She mentioned about the difficulty of keeping a good personal hygiene, that one of the hardest problems was simply the effort to keep clean. “We soaked our clothes in fire buckets overnight to save soap.”
For many of them staying in the main building, they barely had enough time to wash their face and hair and clothes.
Internees had “lugaw” or rice soup
Ullom mentioned about the internees eating twice a day, once in the morning and once at dinnertime.
“We had a plate, cup and spoon, and we got a scoop of real watery rice, morning and evening, and a scoop of watery vegetables, and sometimes there were a few shreds of meat in it,” she said.
[In the Philippines, there are different ways of preparing “lugaw”, the rice soup staple for the common people. Usually, in the Tagalog region on Luzon, glutinous rice is sautéd in garlic, onion, and meat, and boiled in broth. In the case of the Santo Tomas Internment Camp, it may or may not be “lugaw” that was fed to internees. But in my hometown, watery rice can also be loosely called “lugaw”.]
Everyone had work to do
Ullom talked about how every adult in the camp had something to do for the group. “Everybody in camp had to work. Everybody over the age of 16 had to work unless you had a doctor’s certificate.”
Women, she said, were in charge of debugging rice. Another group was to serve in the mess hall or to collect garbage.
Some professionals were able to practice their professions in camp. Don Bell, a famous broadcaster, was in charge of entertainment after dinner. He would make the regular announcements and play music.
As time wore on, with many suffering from tropical diseases and starvation, many had been reporting late for their camp duties, Ullom noted.
“And many people were late in reporting for camp duties, and they didn’t have much energy,” she said.
Red Cross packages
Ullom also ackowledged that Red Cross had been sending packages to the Philippines. In the three years they spent in Santo Tomas, Ullom said they only received three Red Cross packages from South Africa, Canada and the United States. These survival packages contained mostly food necessities.
Women not allowed to show knees
Ullom also said initially the women were restricted from wearing clothes that show their knees. As their clothes began to wear out, having been only allowed to to pack clothes for three days when they came in, the Japanese had eventually relaxed this knee rule.
7 patients died of starvation in 28 hours
Another interesting story that Ullom shared was how their camp medical director Dr. Stevenson was warned by the Japanese authorities not to indicate on the death certificates that the internees had died of starvation or malnutrition.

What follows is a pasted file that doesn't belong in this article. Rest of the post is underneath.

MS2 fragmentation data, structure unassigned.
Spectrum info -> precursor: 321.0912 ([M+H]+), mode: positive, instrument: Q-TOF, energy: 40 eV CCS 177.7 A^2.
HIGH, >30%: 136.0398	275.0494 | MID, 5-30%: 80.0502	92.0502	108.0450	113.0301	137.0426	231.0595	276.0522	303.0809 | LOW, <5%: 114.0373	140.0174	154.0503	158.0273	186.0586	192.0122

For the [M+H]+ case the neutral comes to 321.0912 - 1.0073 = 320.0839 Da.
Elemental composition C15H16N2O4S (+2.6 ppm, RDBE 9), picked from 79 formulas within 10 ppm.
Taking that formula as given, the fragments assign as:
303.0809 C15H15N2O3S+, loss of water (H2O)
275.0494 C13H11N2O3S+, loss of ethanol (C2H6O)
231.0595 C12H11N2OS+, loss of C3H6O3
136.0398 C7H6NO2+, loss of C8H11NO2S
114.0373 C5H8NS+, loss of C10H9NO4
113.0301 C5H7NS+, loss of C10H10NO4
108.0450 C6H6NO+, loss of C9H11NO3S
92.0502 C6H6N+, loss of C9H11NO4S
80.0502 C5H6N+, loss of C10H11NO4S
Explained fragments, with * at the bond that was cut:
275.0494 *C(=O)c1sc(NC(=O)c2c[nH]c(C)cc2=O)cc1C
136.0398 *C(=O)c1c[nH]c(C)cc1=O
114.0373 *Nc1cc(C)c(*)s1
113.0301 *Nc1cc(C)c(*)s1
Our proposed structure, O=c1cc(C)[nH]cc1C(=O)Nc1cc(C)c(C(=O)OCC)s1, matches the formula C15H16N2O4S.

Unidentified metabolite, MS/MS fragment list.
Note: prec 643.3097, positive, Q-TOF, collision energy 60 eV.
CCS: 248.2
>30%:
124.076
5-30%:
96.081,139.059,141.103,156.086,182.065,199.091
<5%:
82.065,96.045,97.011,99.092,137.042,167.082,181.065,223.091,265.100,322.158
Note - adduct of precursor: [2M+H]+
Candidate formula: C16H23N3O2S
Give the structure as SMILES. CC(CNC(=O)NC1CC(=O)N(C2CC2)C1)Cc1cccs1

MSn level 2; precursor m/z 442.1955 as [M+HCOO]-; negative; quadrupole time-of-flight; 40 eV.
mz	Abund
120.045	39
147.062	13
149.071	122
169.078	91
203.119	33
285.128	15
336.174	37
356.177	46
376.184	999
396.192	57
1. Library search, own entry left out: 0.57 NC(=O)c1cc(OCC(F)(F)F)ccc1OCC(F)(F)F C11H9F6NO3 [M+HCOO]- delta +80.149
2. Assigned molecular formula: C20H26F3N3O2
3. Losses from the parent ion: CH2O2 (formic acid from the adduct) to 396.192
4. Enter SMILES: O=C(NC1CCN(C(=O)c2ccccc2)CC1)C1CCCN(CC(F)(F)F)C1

Ullom said Dr. Stevenson stood his ground to state the cause of death as he was duty-bound to do so. The Japanese kept him imprisoned until the Americans came to liberate them on Feb. 3, 1945.
Bowing to the Japanese
Ullom also complained about the constant bowing to Japanese soldiers regardless of their rank every single time the internees would run into them. She found this very annoying. “You stayed six paces away, and you bowed very slowly from the waist with your arms very stiffly at your side. And what really got us was the philosophy behind it because that meant that we express our appreciation to the Japanese for what they did.”
So when the U.S. Army 1st Cavalry liberated the internees and forced the remaining Japanese to surrender, as the enemies were being taken out of the camp, the children had been clamoring that they bow to them. “Make ’em bow! Make ’em bow,” Ullom echoed what the children had wanted the Japanese to do. She said naturally the American soldiers were not aware of what the bowing practice was all about.
She even remembered a soldier offering instead an ice cream cone to a child frustrated at not getting to see the enemies bow back. “What’s an ice cream cone?” Ullom remembered the child’s response to the soldier as she burst into a hearty laugh. Children born in the camp had never known ice cream in their life at the camp.
“I don’t know. I’ve never had ice cream but I’ll take a camote,” Ullom remembered the child saying to the soldier thinking that camote was such a luxury for them who had been born in camp.
The nurses from Santo Tomas were eventually flown down to Leyte where they stayed for a few days and where they were awarded their Bronze Star.
They were taken later to Hawaii and eventually were sent home to their families.
In her lifetime, she had since returned to the Philippines four more times.
She retired from the service in 1964 and died on Sept. 26, 2001.